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A railgun is a form of electromagnetic weaponry that works on Lorentz forces, magnetic fields created by running power through metal rails connected by a metal projectile. Commonly, video games use gauss guns and call them railguns, for example Quake 2 and 3. Wikipedia has an article on railguns.

Schematic diagram of a railgun

As stated, railguns utilize an electromagnetic force called the Lorentz force to propel an electrically conductive projectile that is initially part of the current path. The current flowing through the rails sets up a magnetic field between them and through the projectile perpendicularly to the current in the rail. In short, the rails and the projectile push away from each other, and you wind up throwing a hunk of metal away from wherever the battery is connected.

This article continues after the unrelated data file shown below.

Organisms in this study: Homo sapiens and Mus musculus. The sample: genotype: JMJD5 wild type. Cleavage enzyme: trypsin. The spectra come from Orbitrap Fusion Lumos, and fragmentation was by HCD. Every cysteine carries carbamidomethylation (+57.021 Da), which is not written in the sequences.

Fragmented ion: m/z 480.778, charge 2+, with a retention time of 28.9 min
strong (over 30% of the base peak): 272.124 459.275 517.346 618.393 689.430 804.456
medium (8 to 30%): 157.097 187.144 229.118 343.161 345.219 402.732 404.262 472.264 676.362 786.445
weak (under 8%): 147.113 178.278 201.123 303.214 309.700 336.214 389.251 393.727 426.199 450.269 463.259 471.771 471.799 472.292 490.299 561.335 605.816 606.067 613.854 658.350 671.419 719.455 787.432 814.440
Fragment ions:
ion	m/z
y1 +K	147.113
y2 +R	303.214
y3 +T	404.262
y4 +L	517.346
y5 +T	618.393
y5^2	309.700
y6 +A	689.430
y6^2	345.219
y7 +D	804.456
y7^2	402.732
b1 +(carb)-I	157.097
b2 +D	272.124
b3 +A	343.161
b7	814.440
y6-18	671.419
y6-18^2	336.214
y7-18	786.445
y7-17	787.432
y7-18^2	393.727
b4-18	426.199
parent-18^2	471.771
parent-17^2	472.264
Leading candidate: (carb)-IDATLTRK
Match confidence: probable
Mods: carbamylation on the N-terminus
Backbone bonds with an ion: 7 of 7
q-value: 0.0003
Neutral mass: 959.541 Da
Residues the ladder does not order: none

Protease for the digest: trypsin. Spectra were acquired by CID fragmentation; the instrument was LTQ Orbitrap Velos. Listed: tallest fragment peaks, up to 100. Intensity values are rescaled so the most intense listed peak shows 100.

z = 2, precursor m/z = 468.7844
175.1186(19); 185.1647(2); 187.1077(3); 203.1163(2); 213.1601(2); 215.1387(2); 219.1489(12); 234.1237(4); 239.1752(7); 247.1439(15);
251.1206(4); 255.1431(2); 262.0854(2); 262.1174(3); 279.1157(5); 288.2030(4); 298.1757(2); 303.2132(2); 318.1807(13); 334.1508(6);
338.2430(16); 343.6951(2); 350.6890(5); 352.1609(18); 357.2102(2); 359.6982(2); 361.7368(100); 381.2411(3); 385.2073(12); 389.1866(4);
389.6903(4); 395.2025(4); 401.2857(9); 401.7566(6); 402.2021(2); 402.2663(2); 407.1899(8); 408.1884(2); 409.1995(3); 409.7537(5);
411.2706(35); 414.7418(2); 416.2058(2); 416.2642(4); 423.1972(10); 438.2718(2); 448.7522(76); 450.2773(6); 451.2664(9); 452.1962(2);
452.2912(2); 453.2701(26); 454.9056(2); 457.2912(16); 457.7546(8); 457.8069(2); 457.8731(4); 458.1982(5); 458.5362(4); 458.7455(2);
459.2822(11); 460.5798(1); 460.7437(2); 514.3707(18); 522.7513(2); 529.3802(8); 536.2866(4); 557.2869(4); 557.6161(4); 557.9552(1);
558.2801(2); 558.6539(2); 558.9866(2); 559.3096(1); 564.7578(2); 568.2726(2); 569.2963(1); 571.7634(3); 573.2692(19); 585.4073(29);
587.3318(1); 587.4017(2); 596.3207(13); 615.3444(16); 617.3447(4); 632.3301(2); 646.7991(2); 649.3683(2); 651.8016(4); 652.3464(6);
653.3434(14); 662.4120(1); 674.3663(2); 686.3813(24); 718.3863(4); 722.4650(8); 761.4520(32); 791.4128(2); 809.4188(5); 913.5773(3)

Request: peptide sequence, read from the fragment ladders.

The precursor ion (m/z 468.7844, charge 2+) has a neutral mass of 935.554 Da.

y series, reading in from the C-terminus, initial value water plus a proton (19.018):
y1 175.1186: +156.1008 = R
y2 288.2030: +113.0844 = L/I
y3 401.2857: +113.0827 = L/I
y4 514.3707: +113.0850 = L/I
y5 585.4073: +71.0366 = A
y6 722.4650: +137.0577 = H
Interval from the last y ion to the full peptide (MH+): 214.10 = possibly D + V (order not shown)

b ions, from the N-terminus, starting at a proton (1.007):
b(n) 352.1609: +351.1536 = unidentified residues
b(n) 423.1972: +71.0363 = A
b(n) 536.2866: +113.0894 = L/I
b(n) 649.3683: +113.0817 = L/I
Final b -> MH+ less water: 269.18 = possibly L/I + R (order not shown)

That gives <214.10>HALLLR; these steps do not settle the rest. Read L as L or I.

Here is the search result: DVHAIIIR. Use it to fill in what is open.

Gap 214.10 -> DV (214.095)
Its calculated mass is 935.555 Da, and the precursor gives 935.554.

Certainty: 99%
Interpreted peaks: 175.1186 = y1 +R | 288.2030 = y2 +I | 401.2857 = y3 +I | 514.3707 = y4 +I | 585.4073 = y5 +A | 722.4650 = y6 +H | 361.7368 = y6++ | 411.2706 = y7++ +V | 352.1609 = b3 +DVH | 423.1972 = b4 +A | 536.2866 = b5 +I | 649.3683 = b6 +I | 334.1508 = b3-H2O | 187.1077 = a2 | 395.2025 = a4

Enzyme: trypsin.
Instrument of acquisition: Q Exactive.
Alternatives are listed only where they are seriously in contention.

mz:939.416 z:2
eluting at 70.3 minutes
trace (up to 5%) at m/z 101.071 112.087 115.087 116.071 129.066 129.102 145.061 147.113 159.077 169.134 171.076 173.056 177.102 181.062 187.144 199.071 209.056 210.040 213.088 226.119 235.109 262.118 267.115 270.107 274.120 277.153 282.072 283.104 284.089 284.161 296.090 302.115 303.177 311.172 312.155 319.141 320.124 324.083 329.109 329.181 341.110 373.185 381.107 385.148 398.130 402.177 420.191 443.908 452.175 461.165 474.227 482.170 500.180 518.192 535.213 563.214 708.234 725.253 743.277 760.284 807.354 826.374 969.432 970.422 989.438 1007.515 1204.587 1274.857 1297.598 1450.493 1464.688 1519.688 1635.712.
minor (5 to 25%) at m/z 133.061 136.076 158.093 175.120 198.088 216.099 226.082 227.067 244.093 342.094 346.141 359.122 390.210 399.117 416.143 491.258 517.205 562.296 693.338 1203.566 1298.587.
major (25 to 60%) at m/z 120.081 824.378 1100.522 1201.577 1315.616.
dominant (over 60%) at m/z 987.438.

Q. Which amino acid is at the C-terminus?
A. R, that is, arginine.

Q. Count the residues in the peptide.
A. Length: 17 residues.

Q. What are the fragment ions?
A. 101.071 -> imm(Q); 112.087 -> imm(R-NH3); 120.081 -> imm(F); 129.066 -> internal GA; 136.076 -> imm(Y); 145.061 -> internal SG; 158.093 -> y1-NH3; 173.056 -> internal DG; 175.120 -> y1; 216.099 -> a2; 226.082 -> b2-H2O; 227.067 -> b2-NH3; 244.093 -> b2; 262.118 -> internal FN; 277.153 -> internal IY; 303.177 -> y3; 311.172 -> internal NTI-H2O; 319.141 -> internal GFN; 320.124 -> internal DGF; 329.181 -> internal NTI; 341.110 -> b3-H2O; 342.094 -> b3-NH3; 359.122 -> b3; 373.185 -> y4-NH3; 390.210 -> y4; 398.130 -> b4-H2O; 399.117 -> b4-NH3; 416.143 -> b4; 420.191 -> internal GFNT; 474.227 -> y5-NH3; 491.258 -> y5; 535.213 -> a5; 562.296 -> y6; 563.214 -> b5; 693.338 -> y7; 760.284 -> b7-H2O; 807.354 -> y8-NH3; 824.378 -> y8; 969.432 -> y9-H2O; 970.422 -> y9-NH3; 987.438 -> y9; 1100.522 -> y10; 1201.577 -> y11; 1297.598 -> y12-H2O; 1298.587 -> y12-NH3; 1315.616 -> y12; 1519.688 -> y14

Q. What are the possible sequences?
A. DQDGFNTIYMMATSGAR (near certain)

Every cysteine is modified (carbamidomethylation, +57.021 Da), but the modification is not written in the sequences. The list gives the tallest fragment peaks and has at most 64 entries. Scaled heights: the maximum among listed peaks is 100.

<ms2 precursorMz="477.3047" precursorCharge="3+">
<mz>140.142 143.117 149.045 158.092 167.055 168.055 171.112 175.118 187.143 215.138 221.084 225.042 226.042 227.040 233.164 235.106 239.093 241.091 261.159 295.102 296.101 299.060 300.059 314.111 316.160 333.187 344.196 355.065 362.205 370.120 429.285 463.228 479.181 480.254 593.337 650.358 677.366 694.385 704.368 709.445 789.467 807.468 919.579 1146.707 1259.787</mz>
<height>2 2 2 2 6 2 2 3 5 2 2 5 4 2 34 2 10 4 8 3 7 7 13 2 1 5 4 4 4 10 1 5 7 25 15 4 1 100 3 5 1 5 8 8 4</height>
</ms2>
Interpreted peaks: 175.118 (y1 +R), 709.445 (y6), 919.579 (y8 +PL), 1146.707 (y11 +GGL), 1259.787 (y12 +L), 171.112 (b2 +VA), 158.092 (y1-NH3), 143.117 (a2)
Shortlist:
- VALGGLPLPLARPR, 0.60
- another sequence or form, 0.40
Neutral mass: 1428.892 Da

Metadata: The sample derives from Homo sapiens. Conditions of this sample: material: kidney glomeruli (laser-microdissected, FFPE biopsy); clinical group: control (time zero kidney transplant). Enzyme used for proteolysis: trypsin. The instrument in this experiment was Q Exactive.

Railguns have an inherent problem with the amount of power driving the projectile; the rails are forced apart, electrical arcing occurs, and the rails are partially vaporized. Because of this, most railguns can only be fired once before the rails need to be replaced. Our model will be a simple, low-power model designed to throw a projectile, but not do anything particularly spectacular like vaporize a car on impact.